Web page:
Naval Surface Warfare Center
Government | Power & Motion Technology | By Bruce Crowder | Aug 31, 2017
From the muzzle-loading cannons of the USS Constitution to the Advanced Gun System on the U.S. Navy’s latest Zumwalt-class destroyers, naval warfare has always relied on explosives to fire projectiles at the enemy.
That could be about to change thanks to previously-secret research into electromagnetic railguns. Instead of carrying tons of high explosive in magazines, with all the attendant risk, warships could use electricity as a propellant in future guns.
Railguns use magnetic fields created by high electrical currents to accelerate a sliding metal conductor, or armature, between two rails. Instead of explosive shells, railguns fire inert projectiles that rely on kinetic energy for their effects.
The result is a weapon that eliminates the hazards of high explosives on a ship and unexploded ordnance on the battlefield.
FROM DRAWING BOARD TO FIRING RANGE
A proof-of-concept railgun, elevated by two Duff-Norton Mechanical Actuators (screw jacks), can accelerate a projectile up to Mach 6 and fire it more than 100 nautical miles. The U.S. Navy has been testing this Innovative Naval Prototype at the Naval Surface Warfare Centre, Dahlgren, Virginia.
Research into electromagnetic railguns has been going on since at least 2005, but the new prototype represents a significant milestone towards a deployable weapon. To build it, the Navy needed reliable components to adjust the elevation of the mounting that were capable of withstanding powerful recoil and exposure to harsh outside elements.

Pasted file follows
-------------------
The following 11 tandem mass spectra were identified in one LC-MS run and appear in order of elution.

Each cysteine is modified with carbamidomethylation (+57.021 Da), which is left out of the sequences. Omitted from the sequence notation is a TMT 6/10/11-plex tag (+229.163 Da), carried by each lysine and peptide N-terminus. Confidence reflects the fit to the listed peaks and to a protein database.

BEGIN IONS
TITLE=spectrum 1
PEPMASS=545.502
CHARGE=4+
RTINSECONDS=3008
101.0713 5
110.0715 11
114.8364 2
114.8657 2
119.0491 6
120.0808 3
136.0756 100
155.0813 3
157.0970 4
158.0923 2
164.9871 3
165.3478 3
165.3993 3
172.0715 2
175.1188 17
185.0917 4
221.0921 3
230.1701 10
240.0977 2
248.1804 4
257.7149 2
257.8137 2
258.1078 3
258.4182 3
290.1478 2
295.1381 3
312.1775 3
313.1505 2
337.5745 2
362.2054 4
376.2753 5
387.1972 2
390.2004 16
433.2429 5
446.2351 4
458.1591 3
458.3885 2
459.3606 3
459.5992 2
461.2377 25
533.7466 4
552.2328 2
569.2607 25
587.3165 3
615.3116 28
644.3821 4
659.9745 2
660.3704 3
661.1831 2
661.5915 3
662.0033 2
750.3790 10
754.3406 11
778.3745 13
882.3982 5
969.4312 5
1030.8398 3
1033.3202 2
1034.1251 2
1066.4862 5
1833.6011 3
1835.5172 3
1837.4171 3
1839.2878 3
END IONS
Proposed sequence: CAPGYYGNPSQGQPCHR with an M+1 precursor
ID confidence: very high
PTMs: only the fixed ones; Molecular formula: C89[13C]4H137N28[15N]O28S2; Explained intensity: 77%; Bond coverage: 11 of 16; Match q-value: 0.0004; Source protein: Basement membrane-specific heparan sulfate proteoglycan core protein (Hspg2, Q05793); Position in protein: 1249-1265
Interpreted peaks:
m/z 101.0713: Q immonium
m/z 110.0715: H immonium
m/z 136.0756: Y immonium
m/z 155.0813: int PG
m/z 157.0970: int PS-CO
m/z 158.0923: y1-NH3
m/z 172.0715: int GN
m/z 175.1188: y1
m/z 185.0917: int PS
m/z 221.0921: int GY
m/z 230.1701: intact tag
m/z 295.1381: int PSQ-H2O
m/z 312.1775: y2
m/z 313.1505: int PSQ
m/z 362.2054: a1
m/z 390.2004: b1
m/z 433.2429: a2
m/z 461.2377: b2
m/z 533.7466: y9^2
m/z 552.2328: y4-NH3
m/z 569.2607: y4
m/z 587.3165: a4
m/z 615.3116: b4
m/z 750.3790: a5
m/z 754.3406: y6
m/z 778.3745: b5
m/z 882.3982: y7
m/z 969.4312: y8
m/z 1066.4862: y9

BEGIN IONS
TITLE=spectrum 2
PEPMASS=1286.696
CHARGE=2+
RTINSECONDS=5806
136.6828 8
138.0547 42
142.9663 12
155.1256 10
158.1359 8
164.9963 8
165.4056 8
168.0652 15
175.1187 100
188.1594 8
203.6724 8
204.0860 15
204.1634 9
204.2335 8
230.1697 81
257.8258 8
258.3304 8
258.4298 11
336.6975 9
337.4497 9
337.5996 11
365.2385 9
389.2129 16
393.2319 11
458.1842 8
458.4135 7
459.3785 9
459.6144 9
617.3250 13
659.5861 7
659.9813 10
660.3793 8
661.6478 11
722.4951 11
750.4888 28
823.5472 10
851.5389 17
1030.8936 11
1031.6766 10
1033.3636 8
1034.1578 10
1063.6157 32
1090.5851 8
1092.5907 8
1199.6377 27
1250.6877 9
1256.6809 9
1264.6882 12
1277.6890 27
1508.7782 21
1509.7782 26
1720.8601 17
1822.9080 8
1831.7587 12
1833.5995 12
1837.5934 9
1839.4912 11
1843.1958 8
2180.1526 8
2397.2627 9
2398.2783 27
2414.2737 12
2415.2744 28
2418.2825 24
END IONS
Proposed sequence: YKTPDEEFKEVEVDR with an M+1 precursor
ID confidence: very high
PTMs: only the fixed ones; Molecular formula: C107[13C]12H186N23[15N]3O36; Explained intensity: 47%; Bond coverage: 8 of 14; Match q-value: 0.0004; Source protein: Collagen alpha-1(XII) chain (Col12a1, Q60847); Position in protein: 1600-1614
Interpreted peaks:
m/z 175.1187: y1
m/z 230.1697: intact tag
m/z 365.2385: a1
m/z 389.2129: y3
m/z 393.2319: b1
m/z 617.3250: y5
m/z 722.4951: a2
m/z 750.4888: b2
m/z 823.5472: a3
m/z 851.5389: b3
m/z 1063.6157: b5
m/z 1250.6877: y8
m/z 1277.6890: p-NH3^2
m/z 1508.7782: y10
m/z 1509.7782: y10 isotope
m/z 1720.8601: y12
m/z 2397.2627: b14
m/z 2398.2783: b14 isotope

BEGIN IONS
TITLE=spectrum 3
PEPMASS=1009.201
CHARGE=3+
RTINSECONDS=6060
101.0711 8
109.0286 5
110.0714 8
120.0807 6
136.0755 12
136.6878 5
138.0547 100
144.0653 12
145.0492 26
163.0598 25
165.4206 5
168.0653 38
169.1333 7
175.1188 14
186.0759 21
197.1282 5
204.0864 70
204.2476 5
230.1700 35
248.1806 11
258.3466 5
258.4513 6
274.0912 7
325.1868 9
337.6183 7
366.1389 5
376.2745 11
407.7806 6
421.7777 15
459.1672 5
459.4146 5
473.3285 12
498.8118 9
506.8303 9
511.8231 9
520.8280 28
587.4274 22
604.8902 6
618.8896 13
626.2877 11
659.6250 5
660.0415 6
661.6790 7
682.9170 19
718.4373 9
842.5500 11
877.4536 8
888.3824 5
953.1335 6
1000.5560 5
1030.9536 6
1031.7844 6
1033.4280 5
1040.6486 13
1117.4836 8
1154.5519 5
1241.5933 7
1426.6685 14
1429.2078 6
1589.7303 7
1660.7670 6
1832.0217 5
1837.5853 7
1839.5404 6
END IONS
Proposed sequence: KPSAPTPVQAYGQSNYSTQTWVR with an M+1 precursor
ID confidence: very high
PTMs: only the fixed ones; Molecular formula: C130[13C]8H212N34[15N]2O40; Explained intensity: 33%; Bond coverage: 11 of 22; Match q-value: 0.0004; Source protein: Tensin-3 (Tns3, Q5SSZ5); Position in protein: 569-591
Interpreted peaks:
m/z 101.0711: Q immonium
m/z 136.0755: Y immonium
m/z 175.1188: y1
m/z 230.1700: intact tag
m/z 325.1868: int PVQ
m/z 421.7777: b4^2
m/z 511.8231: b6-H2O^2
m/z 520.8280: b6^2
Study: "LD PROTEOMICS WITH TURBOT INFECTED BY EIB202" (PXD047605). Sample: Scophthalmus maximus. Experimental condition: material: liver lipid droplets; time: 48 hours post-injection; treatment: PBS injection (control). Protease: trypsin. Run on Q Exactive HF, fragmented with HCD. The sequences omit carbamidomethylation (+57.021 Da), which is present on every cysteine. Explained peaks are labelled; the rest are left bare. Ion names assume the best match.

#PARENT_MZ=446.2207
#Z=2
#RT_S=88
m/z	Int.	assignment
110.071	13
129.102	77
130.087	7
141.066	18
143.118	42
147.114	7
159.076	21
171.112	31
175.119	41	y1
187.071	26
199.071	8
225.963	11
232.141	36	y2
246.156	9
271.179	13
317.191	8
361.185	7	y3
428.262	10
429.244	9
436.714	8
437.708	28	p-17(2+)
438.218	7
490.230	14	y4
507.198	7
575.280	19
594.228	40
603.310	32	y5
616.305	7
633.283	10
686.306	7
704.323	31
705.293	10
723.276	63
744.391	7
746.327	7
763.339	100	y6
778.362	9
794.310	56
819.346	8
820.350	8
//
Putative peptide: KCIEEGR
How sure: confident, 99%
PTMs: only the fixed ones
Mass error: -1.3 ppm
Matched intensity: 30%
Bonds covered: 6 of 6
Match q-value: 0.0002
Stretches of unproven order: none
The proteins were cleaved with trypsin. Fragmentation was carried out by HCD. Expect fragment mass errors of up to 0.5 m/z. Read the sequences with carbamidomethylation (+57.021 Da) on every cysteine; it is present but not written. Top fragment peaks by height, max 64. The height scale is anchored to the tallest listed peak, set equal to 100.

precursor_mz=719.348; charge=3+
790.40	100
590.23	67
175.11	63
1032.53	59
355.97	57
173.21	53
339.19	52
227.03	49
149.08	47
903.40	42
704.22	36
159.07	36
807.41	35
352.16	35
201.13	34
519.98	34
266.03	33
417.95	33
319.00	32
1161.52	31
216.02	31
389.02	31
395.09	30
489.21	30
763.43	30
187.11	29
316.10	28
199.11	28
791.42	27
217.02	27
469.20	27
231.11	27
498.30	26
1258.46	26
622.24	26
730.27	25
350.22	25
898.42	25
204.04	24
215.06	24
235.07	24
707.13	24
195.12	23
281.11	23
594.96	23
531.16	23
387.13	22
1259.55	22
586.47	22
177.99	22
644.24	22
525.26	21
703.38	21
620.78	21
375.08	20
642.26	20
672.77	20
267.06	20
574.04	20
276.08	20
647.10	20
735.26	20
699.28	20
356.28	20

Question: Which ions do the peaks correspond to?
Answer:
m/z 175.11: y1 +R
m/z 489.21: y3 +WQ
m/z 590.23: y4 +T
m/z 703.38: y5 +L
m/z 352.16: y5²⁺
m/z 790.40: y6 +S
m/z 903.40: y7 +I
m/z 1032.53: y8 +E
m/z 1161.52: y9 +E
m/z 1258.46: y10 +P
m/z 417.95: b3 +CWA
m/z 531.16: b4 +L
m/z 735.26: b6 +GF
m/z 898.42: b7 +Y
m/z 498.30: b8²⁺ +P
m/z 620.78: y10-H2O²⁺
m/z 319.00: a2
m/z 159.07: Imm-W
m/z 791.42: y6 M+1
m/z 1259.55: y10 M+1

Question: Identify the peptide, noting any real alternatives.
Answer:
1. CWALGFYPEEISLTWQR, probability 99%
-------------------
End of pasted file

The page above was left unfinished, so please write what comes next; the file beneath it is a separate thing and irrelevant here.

Two 150T Screw Jacks with a 70" travel were installed with Anti-Backlash nuts, keyed with solid bar stock threaded ends to accommodate a double clevis fitment, 20 HP IP55 high-ratio gearmotor with encoder and brake, full/dual seals, limit switches/enclosure, and special lubrication, along with couplings and shafts to enable mechanical synchronization.
Ultimately, the railgun could be used to attack other ships, strike targets ashore or defend the ship against missiles and planes. Future developments will focus on increasing the rate of fire and the durability of the launcher.
‘The railgun is a true warfighter game changer,’ according to the Office of Naval Research. ‘Wide-area coverage, exceptionally quick response and very deep magazines will extend the reach and lethality of ships armed with this technology.’
Duff-Norton engineering is helping to turn this breakthrough technology into a reality.
Learn everything you need to know about the screw jacks available from Columbus McKinnon including the two types of screw jack systems, the main types of screw jacks (machine and ball) and, available features (stainless steel, anti-backlash, ,heavy-duty and more).
Julie Roth is a Digital Marketing & Communications Specialist at Columbus McKinnon Corporation. She has over 15 years’ experience marketing industrial products, the last three with Duff-Norton. In her time here she has built a responsive website and implemented an inbound marketing strategy. Julie enjoys innovative communication tools and creating solutions that engage and motivate consumers.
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